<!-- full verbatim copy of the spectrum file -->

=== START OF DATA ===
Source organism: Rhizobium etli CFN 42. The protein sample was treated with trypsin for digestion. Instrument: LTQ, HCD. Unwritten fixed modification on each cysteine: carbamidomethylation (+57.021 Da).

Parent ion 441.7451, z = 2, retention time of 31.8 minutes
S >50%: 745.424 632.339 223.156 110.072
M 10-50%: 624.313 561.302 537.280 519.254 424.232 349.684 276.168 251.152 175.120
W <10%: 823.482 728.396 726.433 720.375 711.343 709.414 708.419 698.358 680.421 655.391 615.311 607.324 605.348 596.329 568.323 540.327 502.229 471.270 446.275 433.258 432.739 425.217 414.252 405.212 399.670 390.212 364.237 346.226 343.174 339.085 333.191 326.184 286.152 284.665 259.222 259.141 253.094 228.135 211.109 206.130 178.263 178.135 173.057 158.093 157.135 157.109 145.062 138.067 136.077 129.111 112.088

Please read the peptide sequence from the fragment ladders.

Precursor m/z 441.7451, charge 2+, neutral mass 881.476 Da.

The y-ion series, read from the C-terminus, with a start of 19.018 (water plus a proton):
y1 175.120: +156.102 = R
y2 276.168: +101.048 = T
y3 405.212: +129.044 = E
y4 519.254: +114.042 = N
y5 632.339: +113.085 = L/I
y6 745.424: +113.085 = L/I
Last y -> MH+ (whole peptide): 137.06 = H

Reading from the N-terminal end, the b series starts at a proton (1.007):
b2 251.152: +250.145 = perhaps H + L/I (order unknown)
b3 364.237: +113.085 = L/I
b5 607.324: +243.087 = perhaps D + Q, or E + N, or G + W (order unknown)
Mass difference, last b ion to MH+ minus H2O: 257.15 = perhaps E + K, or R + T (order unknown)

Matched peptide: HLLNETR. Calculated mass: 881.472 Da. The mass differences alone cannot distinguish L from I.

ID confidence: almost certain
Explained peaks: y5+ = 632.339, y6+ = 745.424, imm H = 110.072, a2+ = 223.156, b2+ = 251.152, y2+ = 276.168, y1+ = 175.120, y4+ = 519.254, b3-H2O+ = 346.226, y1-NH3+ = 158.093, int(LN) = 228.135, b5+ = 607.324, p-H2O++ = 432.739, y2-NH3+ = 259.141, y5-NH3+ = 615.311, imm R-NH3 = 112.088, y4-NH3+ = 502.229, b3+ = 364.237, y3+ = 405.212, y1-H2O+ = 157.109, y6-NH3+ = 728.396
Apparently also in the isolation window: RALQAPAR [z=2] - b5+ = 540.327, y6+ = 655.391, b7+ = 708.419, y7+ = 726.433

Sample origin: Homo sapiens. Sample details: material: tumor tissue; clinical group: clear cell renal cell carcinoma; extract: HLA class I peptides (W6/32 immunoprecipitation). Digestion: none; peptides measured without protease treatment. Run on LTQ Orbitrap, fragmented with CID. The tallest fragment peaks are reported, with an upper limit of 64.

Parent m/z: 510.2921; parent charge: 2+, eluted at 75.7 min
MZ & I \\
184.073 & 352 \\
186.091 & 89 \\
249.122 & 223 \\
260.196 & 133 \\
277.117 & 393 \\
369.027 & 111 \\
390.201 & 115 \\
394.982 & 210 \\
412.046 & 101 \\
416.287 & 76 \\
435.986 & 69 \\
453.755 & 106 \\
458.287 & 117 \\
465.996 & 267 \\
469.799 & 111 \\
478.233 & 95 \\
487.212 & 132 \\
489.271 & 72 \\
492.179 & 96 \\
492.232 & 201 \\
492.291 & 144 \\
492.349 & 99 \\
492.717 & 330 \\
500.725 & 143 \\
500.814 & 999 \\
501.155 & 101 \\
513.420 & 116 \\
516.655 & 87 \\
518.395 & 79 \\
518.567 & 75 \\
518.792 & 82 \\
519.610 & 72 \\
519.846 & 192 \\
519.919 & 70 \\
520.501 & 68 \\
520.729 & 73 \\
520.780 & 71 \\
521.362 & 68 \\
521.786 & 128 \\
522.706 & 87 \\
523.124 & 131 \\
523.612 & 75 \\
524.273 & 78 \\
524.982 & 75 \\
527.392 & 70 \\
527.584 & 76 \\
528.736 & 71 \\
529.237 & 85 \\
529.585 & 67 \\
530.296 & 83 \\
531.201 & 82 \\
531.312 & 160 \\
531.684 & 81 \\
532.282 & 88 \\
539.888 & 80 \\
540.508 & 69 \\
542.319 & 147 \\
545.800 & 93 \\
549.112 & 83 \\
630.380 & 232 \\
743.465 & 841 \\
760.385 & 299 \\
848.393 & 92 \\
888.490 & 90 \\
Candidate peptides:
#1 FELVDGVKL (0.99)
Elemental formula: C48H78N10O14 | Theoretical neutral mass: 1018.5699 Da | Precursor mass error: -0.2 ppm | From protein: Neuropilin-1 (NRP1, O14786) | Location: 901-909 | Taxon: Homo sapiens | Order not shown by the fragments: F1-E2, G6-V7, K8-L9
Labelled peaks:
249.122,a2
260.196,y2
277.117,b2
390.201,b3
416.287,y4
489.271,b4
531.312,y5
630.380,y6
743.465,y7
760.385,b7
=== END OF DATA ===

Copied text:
Source organism: Rhizobium etli CFN 42. The protein sample was treated with trypsin for digestion. Instrument: LTQ, HCD. Unwritten fixed modification on each cysteine: carbamidomethylation (+57.021 Da).

Parent ion 441.7451, z = 2, retention time of 31.8 minutes
S >50%: 745.424 632.339 223.156 110.072
M 10-50%: 624.313 561.302 537.280 519.254 424.232 349.684 276.168 251.152 175.120
W <10%: 823.482 728.396 726.433 720.375 711.343 709.414 708.419 698.358 680.421 655.391 615.311 607.324 605.348 596.329 568.323 540.327 502.229 471.270 446.275 433.258 432.739 425.217 414.252 405.212 399.670 390.212 364.237 346.226 343.174 339.085 333.191 326.184 286.152 284.665 259.222 259.141 253.094 228.135 211.109 206.130 178.263 178.135 173.057 158.093 157.135 157.109 145.062 138.067 136.077 129.111 112.088

Please read the peptide sequence from the fragment ladders.

Precursor m/z 441.7451, charge 2+, neutral mass 881.476 Da.

The y-ion series, read from the C-terminus, with a start of 19.018 (water plus a proton):
y1 175.120: +156.102 = R
y2 276.168: +101.048 = T
y3 405.212: +129.044 = E
y4 519.254: +114.042 = N
y5 632.339: +113.085 = L/I
y6 745.424: +113.085 = L/I
Last y -> MH+ (whole peptide): 137.06 = H

Reading from the N-terminal end, the b series starts at a proton (1.007):
b2 251.152: +250.145 = perhaps H + L/I (order unknown)
b3 364.237: +113.085 = L/I
b5 607.324: +243.087 = perhaps D + Q, or E + N, or G + W (order unknown)
Mass difference, last b ion to MH+ minus H2O: 257.15 = perhaps E + K, or R + T (order unknown)

Matched peptide: HLLNETR. Calculated mass: 881.472 Da. The mass differences alone cannot distinguish L from I.

ID confidence: almost certain
Explained peaks: y5+ = 632.339, y6+ = 745.424, imm H = 110.072, a2+ = 223.156, b2+ = 251.152, y2+ = 276.168, y1+ = 175.120, y4+ = 519.254, b3-H2O+ = 346.226, y1-NH3+ = 158.093, int(LN) = 228.135, b5+ = 607.324, p-H2O++ = 432.739, y2-NH3+ = 259.141, y5-NH3+ = 615.311, imm R-NH3 = 112.088, y4-NH3+ = 502.229, b3+ = 364.237, y3+ = 405.212, y1-H2O+ = 157.109, y6-NH3+ = 728.396
Apparently also in the isolation window: RALQAPAR [z=2] - b5+ = 540.327, y6+ = 655.391, b7+ = 708.419, y7+ = 726.433

Sample origin: Homo sapiens. Sample details: material: tumor tissue; clinical group: clear cell renal cell carcinoma; extract: HLA class I peptides (W6/32 immunoprecipitation). Digestion: none; peptides measured without protease treatment. Run on LTQ Orbitrap, fragmented with CID. The tallest fragment peaks are reported, with an upper limit of 64.

Parent m/z: 510.2921; parent charge: 2+, eluted at 75.7 min
MZ & I \\
184.073 & 352 \\
186.091 & 89 \\
249.122 & 223 \\
260.196 & 133 \\
277.117 & 393 \\
369.027 & 111 \\
390.201 & 115 \\
394.982 & 210 \\
412.046 & 101 \\
416.287 & 76 \\
435.986 & 69 \\
453.755 & 106 \\
458.287 & 117 \\
465.996 & 267 \\
469.799 & 111 \\
478.233 & 95 \\
487.212 & 132 \\
489.271 & 72 \\
492.179 & 96 \\
492.232 & 201 \\
492.291 & 144 \\
492.349 & 99 \\
492.717 & 330 \\
500.725 & 143 \\
500.814 & 999 \\
501.155 & 101 \\
513.420 & 116 \\
516.655 & 87 \\
518.395 & 79 \\
518.567 & 75 \\
518.792 & 82 \\
519.610 & 72 \\
519.846 & 192 \\
519.919 & 70 \\
520.501 & 68 \\
520.729 & 73 \\
520.780 & 71 \\
521.362 & 68 \\
521.786 & 128 \\
522.706 & 87 \\
523.124 & 131 \\
523.612 & 75 \\
524.273 & 78 \\
524.982 & 75 \\
527.392 & 70 \\
527.584 & 76 \\
528.736 & 71 \\
529.237 & 85 \\
529.585 & 67 \\
530.296 & 83 \\
531.201 & 82 \\
531.312 & 160 \\
531.684 & 81 \\
532.282 & 88 \\
539.888 & 80 \\
540.508 & 69 \\
542.319 & 147 \\
545.800 & 93 \\
549.112 & 83 \\
630.380 & 232 \\
743.465 & 841 \\
760.385 & 299 \\
848.393 & 92 \\
888.490 & 90 \\
Candidate peptides:
#1 FELVDGVKL (0.99)
Elemental formula: C48H78N10O14 | Theoretical neutral mass: 1018.5699 Da | Precursor mass error: -0.2 ppm | From protein: Neuropilin-1 (NRP1, O14786) | Location: 901-909 | Taxon: Homo sapiens | Order not shown by the fragments: F1-E2, G6-V7, K8-L9
Labelled peaks:
249.122,a2
260.196,y2
277.117,b2
390.201,b3
416.287,y4
489.271,b4
531.312,y5
630.380,y6
743.465,y7
760.385,b7